Post by Yurui Liu
I forgot to put "without an elevator" there. So the whole sentence
should be "If there were a 20-story office building without an
elevator, those whose office was on the 18th floor would climb
many steps each day."
Would you say "was" above is indicative?
You need FIRST to understand the principles, THEN build the sentence.
There are DIFFERENT WAYS of expressing a conditional in English depending
on whether the situation is:-
A true/likely/factual or
A - the likely one - is constructed with the present simple and the future.
If we have the money, we will buy some sandwiches.
B - unlikely - If we had the money we would buy a yacht.
If your first language is Spanish or Italian or French or German,
then you will know that here "had" is subjunctive/conjunctive
If your first language is (say) from Asia, it is considered far too
difficult to teach you all about the subjunctive when it is
easier just to call "had" the past tense because most forms of the
subjunctive for these sentences are identical with those of the past.
If I had the money, I would...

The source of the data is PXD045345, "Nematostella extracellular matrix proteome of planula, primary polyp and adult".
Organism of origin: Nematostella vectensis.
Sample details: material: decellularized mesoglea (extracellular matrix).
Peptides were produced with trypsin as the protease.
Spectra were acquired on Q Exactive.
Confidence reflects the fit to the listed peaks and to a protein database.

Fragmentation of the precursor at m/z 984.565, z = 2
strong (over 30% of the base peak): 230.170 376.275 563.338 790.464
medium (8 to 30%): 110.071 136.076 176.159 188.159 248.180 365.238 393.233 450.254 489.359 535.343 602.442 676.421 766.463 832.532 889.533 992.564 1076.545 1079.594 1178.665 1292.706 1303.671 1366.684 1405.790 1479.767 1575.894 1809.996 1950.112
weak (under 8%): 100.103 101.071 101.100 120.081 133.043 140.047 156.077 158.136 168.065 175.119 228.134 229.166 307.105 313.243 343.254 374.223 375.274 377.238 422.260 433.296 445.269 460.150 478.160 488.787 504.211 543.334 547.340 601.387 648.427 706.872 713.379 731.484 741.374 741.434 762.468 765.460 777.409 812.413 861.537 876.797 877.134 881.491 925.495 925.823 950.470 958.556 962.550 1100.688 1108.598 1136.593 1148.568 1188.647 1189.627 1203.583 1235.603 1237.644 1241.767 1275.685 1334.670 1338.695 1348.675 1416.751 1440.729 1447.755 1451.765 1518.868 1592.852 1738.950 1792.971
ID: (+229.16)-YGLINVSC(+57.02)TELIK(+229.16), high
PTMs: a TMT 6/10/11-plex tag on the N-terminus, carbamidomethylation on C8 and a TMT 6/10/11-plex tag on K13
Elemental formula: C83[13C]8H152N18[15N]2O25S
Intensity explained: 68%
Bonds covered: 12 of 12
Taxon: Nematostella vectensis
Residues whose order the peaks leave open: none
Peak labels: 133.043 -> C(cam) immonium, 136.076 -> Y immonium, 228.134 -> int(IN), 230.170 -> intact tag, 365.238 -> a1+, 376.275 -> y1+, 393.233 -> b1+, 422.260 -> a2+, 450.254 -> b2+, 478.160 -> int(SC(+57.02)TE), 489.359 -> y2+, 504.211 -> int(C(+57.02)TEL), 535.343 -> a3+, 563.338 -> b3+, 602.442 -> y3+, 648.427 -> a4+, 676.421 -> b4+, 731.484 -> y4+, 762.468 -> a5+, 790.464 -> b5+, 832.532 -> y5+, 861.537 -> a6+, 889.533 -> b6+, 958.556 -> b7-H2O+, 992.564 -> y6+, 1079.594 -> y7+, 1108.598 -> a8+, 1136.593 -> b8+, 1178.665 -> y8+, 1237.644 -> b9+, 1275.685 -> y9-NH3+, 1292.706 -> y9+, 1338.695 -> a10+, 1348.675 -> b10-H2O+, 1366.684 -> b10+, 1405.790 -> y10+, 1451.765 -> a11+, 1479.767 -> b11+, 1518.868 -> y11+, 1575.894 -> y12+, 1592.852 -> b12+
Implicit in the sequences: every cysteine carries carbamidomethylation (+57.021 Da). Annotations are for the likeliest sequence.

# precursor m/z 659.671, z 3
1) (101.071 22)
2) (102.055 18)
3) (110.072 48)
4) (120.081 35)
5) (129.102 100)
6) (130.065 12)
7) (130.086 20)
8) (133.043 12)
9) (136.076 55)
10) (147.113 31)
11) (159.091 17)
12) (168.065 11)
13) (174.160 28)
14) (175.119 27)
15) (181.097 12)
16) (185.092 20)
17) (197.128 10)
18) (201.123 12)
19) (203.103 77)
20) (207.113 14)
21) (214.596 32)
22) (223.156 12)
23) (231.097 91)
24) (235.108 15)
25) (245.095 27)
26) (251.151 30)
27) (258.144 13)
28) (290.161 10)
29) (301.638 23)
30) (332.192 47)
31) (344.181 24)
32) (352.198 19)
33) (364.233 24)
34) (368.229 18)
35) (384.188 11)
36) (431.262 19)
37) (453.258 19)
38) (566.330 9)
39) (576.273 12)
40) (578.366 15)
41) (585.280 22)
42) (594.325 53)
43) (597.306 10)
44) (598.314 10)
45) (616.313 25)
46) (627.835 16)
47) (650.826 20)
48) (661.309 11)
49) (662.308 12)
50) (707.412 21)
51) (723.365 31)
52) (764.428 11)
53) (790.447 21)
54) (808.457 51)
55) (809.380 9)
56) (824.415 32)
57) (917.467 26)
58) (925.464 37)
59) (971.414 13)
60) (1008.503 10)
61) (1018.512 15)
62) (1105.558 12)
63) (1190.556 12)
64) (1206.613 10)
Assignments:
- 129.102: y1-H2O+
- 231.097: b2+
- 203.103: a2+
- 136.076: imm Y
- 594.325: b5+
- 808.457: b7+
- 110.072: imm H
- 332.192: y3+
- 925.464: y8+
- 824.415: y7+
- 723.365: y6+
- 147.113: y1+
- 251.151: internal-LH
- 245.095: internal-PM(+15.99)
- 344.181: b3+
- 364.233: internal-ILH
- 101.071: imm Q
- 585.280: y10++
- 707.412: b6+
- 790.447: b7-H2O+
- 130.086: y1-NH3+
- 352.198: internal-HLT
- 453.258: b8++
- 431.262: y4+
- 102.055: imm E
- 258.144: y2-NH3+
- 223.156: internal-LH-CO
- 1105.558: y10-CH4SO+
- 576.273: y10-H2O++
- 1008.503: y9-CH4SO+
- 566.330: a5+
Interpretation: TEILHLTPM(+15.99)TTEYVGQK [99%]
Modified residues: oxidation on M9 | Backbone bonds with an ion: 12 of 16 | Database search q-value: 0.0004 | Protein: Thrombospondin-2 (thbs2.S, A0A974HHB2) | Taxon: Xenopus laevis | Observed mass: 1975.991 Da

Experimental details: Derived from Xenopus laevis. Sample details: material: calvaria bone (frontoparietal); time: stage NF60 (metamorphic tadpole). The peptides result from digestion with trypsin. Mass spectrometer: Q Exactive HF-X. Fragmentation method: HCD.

If you had the money, you would...
If he had the money, he would...
If we had the money, we would...
If they had the money, they would...
The difficulty comes with "was" and "were" because in this instance
the subjunctive and the past are different.
Strictly speaking, you should say
"If I were...
"If there were...
but this is different from the past tense with "was"
so it is just referred to as an "exception"
The most direct thing to say about your sentence is that
"were" is CORRECT and "was" is WRONG.
However some people use this form, and it is tolerated
to some extent.
I appreciate that Mandarin/Simplified Text is not exactly
appropriate for an answer here, but my Mandarin grammar book
(Yip Po-Ching and Don Rimmington) does not seem to cover
I then searched on Baidu - which again is not entirely
appropriate for here. The example that I can understand
does not seem to make any change for the counterfactual.
"If I were you, I would study more.
To me the literal translation of the first half is "If I am you"
One poster writes "The conditional sentences in Chinese
are simpler than in English"
So there are two hurdles to understanding
1 True/likely/factual uses a different set of tenses
2 The subjunctive is a difficult concept to get
across to those without subjunctive in their own
first language, and the easy way is to call it a past
tense and to declare the "were instead of was" situation to be